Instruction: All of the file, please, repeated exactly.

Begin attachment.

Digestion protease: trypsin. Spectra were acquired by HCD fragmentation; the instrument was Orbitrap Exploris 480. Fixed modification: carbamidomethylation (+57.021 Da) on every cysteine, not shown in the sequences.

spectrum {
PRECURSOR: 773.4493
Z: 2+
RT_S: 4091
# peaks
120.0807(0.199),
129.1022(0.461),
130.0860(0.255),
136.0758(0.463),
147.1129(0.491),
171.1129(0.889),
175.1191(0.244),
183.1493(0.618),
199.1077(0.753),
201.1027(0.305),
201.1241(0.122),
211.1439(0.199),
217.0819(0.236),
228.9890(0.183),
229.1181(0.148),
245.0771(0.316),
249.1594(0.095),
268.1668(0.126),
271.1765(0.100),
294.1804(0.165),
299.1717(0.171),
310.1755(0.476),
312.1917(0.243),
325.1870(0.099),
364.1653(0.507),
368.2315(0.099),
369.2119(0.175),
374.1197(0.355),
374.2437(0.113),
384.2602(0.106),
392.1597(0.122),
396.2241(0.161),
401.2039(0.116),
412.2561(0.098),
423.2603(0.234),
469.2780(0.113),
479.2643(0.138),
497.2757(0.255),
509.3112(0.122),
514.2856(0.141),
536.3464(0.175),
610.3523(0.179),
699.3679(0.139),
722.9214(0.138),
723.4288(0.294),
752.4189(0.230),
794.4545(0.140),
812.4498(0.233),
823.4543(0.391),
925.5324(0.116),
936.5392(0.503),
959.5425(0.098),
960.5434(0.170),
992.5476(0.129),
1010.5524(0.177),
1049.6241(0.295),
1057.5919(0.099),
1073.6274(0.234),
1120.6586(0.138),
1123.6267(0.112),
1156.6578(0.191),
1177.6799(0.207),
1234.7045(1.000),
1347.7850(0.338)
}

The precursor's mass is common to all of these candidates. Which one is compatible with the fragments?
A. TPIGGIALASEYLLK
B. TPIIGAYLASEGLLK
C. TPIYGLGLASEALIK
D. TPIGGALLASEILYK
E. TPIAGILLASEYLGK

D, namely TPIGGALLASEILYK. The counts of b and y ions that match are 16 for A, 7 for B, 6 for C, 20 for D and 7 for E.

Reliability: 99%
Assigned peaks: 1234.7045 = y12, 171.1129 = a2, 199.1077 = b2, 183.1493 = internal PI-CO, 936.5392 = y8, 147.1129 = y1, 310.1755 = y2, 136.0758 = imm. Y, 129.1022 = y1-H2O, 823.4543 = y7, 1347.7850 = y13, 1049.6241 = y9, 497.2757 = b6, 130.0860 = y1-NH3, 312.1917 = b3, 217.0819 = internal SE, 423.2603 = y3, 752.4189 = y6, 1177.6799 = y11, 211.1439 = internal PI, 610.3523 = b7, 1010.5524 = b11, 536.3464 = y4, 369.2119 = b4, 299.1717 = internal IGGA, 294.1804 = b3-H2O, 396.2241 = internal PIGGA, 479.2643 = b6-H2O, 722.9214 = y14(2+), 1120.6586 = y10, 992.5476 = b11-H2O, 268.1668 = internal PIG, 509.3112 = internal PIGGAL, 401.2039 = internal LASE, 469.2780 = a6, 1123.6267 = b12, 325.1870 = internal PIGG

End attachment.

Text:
Digestion protease: trypsin. Spectra were acquired by HCD fragmentation; the instrument was Orbitrap Exploris 480. Fixed modification: carbamidomethylation (+57.021 Da) on every cysteine, not shown in the sequences.

spectrum {
PRECURSOR: 773.4493
Z: 2+
RT_S: 4091
# peaks
120.0807(0.199),
129.1022(0.461),
130.0860(0.255),
136.0758(0.463),
147.1129(0.491),
171.1129(0.889),
175.1191(0.244),
183.1493(0.618),
199.1077(0.753),
201.1027(0.305),
201.1241(0.122),
211.1439(0.199),
217.0819(0.236),
228.9890(0.183),
229.1181(0.148),
245.0771(0.316),
249.1594(0.095),
268.1668(0.126),
271.1765(0.100),
294.1804(0.165),
299.1717(0.171),
310.1755(0.476),
312.1917(0.243),
325.1870(0.099),
364.1653(0.507),
368.2315(0.099),
369.2119(0.175),
374.1197(0.355),
374.2437(0.113),
384.2602(0.106),
392.1597(0.122),
396.2241(0.161),
401.2039(0.116),
412.2561(0.098),
423.2603(0.234),
469.2780(0.113),
479.2643(0.138),
497.2757(0.255),
509.3112(0.122),
514.2856(0.141),
536.3464(0.175),
610.3523(0.179),
699.3679(0.139),
722.9214(0.138),
723.4288(0.294),
752.4189(0.230),
794.4545(0.140),
812.4498(0.233),
823.4543(0.391),
925.5324(0.116),
936.5392(0.503),
959.5425(0.098),
960.5434(0.170),
992.5476(0.129),
1010.5524(0.177),
1049.6241(0.295),
1057.5919(0.099),
1073.6274(0.234),
1120.6586(0.138),
1123.6267(0.112),
1156.6578(0.191),
1177.6799(0.207),
1234.7045(1.000),
1347.7850(0.338)
}

The precursor's mass is common to all of these candidates. Which one is compatible with the fragments?
A. TPIGGIALASEYLLK
B. TPIIGAYLASEGLLK
C. TPIYGLGLASEALIK
D. TPIGGALLASEILYK
E. TPIAGILLASEYLGK

D, namely TPIGGALLASEILYK. The counts of b and y ions that match are 16 for A, 7 for B, 6 for C, 20 for D and 7 for E.

Reliability: 99%
Assigned peaks: 1234.7045 = y12, 171.1129 = a2, 199.1077 = b2, 183.1493 = internal PI-CO, 936.5392 = y8, 147.1129 = y1, 310.1755 = y2, 136.0758 = imm. Y, 129.1022 = y1-H2O, 823.4543 = y7, 1347.7850 = y13, 1049.6241 = y9, 497.2757 = b6, 130.0860 = y1-NH3, 312.1917 = b3, 217.0819 = internal SE, 423.2603 = y3, 752.4189 = y6, 1177.6799 = y11, 211.1439 = internal PI, 610.3523 = b7, 1010.5524 = b11, 536.3464 = y4, 369.2119 = b4, 299.1717 = internal IGGA, 294.1804 = b3-H2O, 396.2241 = internal PIGGA, 479.2643 = b6-H2O, 722.9214 = y14(2+), 1120.6586 = y10, 992.5476 = b11-H2O, 268.1668 = internal PIG, 509.3112 = internal PIGGAL, 401.2039 = internal LASE, 469.2780 = a6, 1123.6267 = b12, 325.1870 = internal PIGG